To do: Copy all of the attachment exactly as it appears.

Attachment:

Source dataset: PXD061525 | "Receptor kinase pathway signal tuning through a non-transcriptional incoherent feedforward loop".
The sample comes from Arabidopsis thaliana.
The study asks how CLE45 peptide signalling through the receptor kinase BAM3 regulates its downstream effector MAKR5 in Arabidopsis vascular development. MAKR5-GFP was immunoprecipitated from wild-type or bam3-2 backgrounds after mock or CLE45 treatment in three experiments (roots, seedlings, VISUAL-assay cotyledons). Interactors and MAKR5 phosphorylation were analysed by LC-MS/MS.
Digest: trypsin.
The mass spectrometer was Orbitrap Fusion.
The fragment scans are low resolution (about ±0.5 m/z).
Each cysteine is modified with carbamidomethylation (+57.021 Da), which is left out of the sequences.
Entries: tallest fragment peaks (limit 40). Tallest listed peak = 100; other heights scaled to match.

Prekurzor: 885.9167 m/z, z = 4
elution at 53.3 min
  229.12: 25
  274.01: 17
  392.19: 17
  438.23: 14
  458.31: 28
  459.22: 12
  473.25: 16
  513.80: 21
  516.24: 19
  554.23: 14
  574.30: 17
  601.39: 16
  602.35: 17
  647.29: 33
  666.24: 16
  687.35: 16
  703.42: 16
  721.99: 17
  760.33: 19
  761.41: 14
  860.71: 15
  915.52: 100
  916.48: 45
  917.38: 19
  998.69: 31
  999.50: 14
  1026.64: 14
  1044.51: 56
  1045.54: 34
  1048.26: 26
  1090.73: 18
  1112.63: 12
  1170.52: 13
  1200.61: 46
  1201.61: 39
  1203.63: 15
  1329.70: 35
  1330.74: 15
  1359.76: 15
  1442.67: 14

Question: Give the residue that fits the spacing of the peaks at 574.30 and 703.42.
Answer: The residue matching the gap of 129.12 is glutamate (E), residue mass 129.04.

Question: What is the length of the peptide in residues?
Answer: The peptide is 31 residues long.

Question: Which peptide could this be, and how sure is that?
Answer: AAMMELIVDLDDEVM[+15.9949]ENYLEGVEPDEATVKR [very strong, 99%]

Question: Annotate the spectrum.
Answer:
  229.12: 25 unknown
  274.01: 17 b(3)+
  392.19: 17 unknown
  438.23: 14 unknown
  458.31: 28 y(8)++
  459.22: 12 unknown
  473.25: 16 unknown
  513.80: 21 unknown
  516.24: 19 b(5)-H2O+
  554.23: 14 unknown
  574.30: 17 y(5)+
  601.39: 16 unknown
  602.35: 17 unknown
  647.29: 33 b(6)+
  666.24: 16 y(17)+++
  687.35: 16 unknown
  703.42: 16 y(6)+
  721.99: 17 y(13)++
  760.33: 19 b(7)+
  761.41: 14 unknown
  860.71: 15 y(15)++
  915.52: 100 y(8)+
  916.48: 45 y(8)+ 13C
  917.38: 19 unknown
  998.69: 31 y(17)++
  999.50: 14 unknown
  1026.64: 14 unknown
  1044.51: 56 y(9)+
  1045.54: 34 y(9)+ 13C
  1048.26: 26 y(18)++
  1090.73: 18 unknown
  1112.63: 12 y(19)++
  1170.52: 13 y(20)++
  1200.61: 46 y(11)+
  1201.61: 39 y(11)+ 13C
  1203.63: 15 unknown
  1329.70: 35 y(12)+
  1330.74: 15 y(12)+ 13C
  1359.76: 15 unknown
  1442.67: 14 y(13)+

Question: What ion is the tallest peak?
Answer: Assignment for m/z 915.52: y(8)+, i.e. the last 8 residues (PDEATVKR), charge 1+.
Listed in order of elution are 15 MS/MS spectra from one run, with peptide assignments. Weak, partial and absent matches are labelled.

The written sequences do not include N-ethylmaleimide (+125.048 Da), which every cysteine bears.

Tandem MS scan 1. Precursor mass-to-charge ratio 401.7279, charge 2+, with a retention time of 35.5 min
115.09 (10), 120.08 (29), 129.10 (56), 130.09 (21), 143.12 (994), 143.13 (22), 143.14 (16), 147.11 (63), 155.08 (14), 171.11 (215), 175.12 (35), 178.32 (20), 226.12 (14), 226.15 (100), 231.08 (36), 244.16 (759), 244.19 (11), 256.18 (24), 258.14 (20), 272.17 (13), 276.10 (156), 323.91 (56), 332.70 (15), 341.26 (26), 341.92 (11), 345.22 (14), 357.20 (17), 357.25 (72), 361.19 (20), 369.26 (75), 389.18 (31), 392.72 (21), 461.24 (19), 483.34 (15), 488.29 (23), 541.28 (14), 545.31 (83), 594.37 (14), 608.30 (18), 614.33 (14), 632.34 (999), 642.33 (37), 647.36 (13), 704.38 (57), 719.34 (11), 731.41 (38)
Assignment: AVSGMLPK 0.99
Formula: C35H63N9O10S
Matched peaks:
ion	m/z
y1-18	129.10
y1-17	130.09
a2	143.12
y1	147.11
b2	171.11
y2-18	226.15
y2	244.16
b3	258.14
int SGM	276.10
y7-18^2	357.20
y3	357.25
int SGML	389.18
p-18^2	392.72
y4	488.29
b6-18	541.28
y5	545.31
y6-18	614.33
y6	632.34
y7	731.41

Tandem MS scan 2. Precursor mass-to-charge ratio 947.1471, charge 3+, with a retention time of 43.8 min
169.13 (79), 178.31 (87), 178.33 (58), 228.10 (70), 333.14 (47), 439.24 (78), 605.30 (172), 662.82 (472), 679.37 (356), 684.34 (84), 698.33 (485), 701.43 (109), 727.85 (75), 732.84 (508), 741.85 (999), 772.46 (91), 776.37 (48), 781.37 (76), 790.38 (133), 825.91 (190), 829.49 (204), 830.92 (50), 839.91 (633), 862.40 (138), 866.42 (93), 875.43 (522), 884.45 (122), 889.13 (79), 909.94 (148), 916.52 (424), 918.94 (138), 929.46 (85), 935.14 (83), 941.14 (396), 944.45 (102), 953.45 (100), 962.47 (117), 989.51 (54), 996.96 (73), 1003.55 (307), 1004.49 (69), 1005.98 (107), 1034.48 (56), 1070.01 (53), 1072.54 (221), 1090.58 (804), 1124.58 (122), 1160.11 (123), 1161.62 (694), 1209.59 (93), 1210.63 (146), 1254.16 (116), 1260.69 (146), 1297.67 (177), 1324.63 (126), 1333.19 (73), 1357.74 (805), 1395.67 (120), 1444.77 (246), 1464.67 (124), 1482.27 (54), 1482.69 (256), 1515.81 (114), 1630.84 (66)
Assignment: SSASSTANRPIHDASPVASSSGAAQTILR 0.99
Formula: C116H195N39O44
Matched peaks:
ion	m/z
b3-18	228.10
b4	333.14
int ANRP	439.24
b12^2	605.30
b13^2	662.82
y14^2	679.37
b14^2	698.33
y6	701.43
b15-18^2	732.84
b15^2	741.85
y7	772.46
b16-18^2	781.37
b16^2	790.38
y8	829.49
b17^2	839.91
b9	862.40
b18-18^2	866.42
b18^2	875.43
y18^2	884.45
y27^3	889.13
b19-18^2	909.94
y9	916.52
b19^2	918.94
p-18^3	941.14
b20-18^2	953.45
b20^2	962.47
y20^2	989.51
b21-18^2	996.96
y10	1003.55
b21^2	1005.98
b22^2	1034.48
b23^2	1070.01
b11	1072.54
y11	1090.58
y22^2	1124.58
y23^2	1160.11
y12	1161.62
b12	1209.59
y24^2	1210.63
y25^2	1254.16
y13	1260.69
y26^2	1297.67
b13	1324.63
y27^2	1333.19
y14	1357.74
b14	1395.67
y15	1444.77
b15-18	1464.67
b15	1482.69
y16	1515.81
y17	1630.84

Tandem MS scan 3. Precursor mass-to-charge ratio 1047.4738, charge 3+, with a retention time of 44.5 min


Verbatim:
Source dataset: PXD061525 | "Receptor kinase pathway signal tuning through a non-transcriptional incoherent feedforward loop".
The sample comes from Arabidopsis thaliana.
The study asks how CLE45 peptide signalling through the receptor kinase BAM3 regulates its downstream effector MAKR5 in Arabidopsis vascular development. MAKR5-GFP was immunoprecipitated from wild-type or bam3-2 backgrounds after mock or CLE45 treatment in three experiments (roots, seedlings, VISUAL-assay cotyledons). Interactors and MAKR5 phosphorylation were analysed by LC-MS/MS.
Digest: trypsin.
The mass spectrometer was Orbitrap Fusion.
The fragment scans are low resolution (about ±0.5 m/z).
Each cysteine is modified with carbamidomethylation (+57.021 Da), which is left out of the sequences.
Entries: tallest fragment peaks (limit 40). Tallest listed peak = 100; other heights scaled to match.

Prekurzor: 885.9167 m/z, z = 4
elution at 53.3 min
  229.12: 25
  274.01: 17
  392.19: 17
  438.23: 14
  458.31: 28
  459.22: 12
  473.25: 16
  513.80: 21
  516.24: 19
  554.23: 14
  574.30: 17
  601.39: 16
  602.35: 17
  647.29: 33
  666.24: 16
  687.35: 16
  703.42: 16
  721.99: 17
  760.33: 19
  761.41: 14
  860.71: 15
  915.52: 100
  916.48: 45
  917.38: 19
  998.69: 31
  999.50: 14
  1026.64: 14
  1044.51: 56
  1045.54: 34
  1048.26: 26
  1090.73: 18
  1112.63: 12
  1170.52: 13
  1200.61: 46
  1201.61: 39
  1203.63: 15
  1329.70: 35
  1330.74: 15
  1359.76: 15
  1442.67: 14

Question: Give the residue that fits the spacing of the peaks at 574.30 and 703.42.
Answer: The residue matching the gap of 129.12 is glutamate (E), residue mass 129.04.

Question: What is the length of the peptide in residues?
Answer: The peptide is 31 residues long.

Question: Which peptide could this be, and how sure is that?
Answer: AAMMELIVDLDDEVM[+15.9949]ENYLEGVEPDEATVKR [very strong, 99%]

Question: Annotate the spectrum.
Answer:
  229.12: 25 unknown
  274.01: 17 b(3)+
  392.19: 17 unknown
  438.23: 14 unknown
  458.31: 28 y(8)++
  459.22: 12 unknown
  473.25: 16 unknown
  513.80: 21 unknown
  516.24: 19 b(5)-H2O+
  554.23: 14 unknown
  574.30: 17 y(5)+
  601.39: 16 unknown
  602.35: 17 unknown
  647.29: 33 b(6)+
  666.24: 16 y(17)+++
  687.35: 16 unknown
  703.42: 16 y(6)+
  721.99: 17 y(13)++
  760.33: 19 b(7)+
  761.41: 14 unknown
  860.71: 15 y(15)++
  915.52: 100 y(8)+
  916.48: 45 y(8)+ 13C
  917.38: 19 unknown
  998.69: 31 y(17)++
  999.50: 14 unknown
  1026.64: 14 unknown
  1044.51: 56 y(9)+
  1045.54: 34 y(9)+ 13C
  1048.26: 26 y(18)++
  1090.73: 18 unknown
  1112.63: 12 y(19)++
  1170.52: 13 y(20)++
  1200.61: 46 y(11)+
  1201.61: 39 y(11)+ 13C
  1203.63: 15 unknown
  1329.70: 35 y(12)+
  1330.74: 15 y(12)+ 13C
  1359.76: 15 unknown
  1442.67: 14 y(13)+

Question: What ion is the tallest peak?
Answer: Assignment for m/z 915.52: y(8)+, i.e. the last 8 residues (PDEATVKR), charge 1+.
Listed in order of elution are 15 MS/MS spectra from one run, with peptide assignments. Weak, partial and absent matches are labelled.

The written sequences do not include N-ethylmaleimide (+125.048 Da), which every cysteine bears.

Tandem MS scan 1. Precursor mass-to-charge ratio 401.7279, charge 2+, with a retention time of 35.5 min
115.09 (10), 120.08 (29), 129.10 (56), 130.09 (21), 143.12 (994), 143.13 (22), 143.14 (16), 147.11 (63), 155.08 (14), 171.11 (215), 175.12 (35), 178.32 (20), 226.12 (14), 226.15 (100), 231.08 (36), 244.16 (759), 244.19 (11), 256.18 (24), 258.14 (20), 272.17 (13), 276.10 (156), 323.91 (56), 332.70 (15), 341.26 (26), 341.92 (11), 345.22 (14), 357.20 (17), 357.25 (72), 361.19 (20), 369.26 (75), 389.18 (31), 392.72 (21), 461.24 (19), 483.34 (15), 488.29 (23), 541.28 (14), 545.31 (83), 594.37 (14), 608.30 (18), 614.33 (14), 632.34 (999), 642.33 (37), 647.36 (13), 704.38 (57), 719.34 (11), 731.41 (38)
Assignment: AVSGMLPK 0.99
Formula: C35H63N9O10S
Matched peaks:
ion	m/z
y1-18	129.10
y1-17	130.09
a2	143.12
y1	147.11
b2	171.11
y2-18	226.15
y2	244.16
b3	258.14
int SGM	276.10
y7-18^2	357.20
y3	357.25
int SGML	389.18
p-18^2	392.72
y4	488.29
b6-18	541.28
y5	545.31
y6-18	614.33
y6	632.34
y7	731.41

Tandem MS scan 2. Precursor mass-to-charge ratio 947.1471, charge 3+, with a retention time of 43.8 min
169.13 (79), 178.31 (87), 178.33 (58), 228.10 (70), 333.14 (47), 439.24 (78), 605.30 (172), 662.82 (472), 679.37 (356), 684.34 (84), 698.33 (485), 701.43 (109), 727.85 (75), 732.84 (508), 741.85 (999), 772.46 (91), 776.37 (48), 781.37 (76), 790.38 (133), 825.91 (190), 829.49 (204), 830.92 (50), 839.91 (633), 862.40 (138), 866.42 (93), 875.43 (522), 884.45 (122), 889.13 (79), 909.94 (148), 916.52 (424), 918.94 (138), 929.46 (85), 935.14 (83), 941.14 (396), 944.45 (102), 953.45 (100), 962.47 (117), 989.51 (54), 996.96 (73), 1003.55 (307), 1004.49 (69), 1005.98 (107), 1034.48 (56), 1070.01 (53), 1072.54 (221), 1090.58 (804), 1124.58 (122), 1160.11 (123), 1161.62 (694), 1209.59 (93), 1210.63 (146), 1254.16 (116), 1260.69 (146), 1297.67 (177), 1324.63 (126), 1333.19 (73), 1357.74 (805), 1395.67 (120), 1444.77 (246), 1464.67 (124), 1482.27 (54), 1482.69 (256), 1515.81 (114), 1630.84 (66)
Assignment: SSASSTANRPIHDASPVASSSGAAQTILR 0.99
Formula: C116H195N39O44
Matched peaks:
ion	m/z
b3-18	228.10
b4	333.14
int ANRP	439.24
b12^2	605.30
b13^2	662.82
y14^2	679.37
b14^2	698.33
y6	701.43
b15-18^2	732.84
b15^2	741.85
y7	772.46
b16-18^2	781.37
b16^2	790.38
y8	829.49
b17^2	839.91
b9	862.40
b18-18^2	866.42
b18^2	875.43
y18^2	884.45
y27^3	889.13
b19-18^2	909.94
y9	916.52
b19^2	918.94
p-18^3	941.14
b20-18^2	953.45
b20^2	962.47
y20^2	989.51
b21-18^2	996.96
y10	1003.55
b21^2	1005.98
b22^2	1034.48
b23^2	1070.01
b11	1072.54
y11	1090.58
y22^2	1124.58
y23^2	1160.11
y12	1161.62
b12	1209.59
y24^2	1210.63
y25^2	1254.16
y13	1260.69
y26^2	1297.67
b13	1324.63
y27^2	1333.19
y14	1357.74
b14	1395.67
y15	1444.77
b15-18	1464.67
b15	1482.69
y16	1515.81
y17	1630.84

Tandem MS scan 3. Precursor mass-to-charge ratio 1047.4738, charge 3+, with a retention time of 44.5 min